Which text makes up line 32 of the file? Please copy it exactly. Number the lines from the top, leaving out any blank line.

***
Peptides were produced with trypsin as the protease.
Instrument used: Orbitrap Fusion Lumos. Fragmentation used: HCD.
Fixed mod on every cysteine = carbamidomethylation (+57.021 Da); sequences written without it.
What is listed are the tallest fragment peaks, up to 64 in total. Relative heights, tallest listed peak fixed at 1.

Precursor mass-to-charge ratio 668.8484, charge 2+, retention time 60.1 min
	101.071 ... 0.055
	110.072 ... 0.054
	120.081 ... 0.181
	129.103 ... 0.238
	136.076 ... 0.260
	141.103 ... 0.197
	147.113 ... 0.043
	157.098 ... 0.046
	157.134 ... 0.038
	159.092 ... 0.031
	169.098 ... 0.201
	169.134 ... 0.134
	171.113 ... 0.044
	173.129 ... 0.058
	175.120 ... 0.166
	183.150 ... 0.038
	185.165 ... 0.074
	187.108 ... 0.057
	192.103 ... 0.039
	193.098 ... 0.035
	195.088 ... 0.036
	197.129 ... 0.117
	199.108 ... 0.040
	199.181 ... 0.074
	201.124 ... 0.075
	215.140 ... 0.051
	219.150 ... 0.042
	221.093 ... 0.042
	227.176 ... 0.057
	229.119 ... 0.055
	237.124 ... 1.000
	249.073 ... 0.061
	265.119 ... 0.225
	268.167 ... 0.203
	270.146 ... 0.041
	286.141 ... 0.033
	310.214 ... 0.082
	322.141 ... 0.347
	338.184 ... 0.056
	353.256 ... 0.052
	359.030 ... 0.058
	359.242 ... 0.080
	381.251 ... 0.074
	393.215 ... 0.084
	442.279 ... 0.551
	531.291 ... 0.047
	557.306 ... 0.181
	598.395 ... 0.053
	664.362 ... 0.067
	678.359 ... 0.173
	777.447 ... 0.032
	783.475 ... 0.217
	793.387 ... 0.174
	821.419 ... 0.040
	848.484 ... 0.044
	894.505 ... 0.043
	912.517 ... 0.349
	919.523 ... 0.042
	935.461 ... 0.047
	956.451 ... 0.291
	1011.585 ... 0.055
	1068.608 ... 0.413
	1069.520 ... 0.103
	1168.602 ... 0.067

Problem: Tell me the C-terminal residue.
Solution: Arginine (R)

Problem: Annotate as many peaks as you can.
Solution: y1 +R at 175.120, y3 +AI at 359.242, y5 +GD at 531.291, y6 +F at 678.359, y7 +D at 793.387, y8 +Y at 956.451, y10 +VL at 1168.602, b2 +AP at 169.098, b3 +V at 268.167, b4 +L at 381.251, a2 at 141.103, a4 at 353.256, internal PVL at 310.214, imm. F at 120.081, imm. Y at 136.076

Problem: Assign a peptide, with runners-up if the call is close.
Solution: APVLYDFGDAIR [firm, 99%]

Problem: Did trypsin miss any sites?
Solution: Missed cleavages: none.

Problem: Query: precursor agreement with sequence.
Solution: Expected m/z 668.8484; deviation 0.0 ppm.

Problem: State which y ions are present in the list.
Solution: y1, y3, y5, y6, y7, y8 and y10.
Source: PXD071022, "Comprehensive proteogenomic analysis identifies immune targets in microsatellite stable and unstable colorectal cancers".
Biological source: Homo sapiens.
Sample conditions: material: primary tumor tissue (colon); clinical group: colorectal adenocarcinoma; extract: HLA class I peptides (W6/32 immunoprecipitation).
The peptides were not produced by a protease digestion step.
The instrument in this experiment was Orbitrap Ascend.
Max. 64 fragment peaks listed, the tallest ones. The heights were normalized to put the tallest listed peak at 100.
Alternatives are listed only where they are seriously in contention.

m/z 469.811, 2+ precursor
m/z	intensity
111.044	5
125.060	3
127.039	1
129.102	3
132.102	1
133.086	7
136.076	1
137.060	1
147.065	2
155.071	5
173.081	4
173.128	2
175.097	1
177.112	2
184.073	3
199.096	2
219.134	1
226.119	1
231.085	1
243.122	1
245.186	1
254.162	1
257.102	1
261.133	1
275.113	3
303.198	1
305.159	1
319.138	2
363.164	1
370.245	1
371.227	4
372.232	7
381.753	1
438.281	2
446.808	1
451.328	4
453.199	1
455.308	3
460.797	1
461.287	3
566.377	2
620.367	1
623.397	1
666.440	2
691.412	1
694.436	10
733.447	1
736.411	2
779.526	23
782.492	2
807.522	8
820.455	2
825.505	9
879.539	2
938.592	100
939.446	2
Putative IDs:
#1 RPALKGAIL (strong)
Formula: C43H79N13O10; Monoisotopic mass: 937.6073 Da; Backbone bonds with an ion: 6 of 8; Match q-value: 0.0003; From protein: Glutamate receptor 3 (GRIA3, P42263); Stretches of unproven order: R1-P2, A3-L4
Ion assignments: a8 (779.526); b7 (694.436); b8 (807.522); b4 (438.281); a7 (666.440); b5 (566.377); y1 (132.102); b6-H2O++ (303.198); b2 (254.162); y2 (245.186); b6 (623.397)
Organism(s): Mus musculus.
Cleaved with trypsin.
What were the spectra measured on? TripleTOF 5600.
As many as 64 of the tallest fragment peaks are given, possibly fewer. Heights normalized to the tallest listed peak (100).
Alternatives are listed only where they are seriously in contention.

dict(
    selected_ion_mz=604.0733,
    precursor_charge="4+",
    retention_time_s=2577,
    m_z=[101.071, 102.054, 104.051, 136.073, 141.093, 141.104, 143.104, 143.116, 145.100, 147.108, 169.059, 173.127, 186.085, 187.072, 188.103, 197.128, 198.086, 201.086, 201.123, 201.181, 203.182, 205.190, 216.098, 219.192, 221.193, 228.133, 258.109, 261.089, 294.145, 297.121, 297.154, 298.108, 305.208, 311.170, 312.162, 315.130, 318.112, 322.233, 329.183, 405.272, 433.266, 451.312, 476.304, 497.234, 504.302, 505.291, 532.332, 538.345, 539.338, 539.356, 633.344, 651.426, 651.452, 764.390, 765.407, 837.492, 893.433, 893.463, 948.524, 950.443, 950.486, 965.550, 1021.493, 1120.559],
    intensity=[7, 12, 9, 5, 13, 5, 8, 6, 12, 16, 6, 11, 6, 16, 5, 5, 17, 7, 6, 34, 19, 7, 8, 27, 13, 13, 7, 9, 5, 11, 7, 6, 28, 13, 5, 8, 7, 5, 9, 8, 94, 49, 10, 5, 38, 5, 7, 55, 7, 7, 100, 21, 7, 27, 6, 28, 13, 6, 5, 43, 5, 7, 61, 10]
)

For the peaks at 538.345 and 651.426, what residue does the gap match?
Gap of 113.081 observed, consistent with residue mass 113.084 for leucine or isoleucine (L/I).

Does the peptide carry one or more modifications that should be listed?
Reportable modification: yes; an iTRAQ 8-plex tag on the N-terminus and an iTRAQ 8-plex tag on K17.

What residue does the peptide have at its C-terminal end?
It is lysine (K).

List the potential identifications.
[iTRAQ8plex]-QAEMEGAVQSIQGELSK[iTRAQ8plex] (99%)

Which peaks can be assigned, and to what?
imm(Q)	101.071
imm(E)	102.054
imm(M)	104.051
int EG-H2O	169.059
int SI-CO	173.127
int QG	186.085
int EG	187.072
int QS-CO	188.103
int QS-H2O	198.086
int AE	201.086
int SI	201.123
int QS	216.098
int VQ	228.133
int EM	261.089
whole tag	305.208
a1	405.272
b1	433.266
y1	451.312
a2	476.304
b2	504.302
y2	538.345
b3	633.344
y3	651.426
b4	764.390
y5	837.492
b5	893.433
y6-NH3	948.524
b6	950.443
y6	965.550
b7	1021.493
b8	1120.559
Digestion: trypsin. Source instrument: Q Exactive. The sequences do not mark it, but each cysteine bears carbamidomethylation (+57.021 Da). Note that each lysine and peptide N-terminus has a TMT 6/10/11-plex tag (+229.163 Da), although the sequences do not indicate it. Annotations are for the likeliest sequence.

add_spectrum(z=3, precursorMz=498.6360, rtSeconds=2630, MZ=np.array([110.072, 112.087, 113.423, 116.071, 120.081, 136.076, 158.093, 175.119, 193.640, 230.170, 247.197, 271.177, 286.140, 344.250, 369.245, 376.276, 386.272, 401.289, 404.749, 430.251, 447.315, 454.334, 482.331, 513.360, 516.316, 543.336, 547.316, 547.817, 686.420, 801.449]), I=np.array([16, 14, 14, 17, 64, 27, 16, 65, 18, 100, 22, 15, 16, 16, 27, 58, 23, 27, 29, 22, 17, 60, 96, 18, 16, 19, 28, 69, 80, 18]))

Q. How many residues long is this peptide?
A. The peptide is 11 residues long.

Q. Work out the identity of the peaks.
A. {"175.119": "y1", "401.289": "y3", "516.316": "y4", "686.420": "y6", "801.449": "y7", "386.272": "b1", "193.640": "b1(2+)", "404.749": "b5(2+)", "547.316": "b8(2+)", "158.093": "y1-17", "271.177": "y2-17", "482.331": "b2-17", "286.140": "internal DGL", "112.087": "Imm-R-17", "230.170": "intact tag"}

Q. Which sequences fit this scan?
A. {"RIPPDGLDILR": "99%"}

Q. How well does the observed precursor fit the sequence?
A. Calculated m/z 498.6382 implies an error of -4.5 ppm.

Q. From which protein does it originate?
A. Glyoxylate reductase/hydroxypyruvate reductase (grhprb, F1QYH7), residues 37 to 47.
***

	219.150 ... 0.042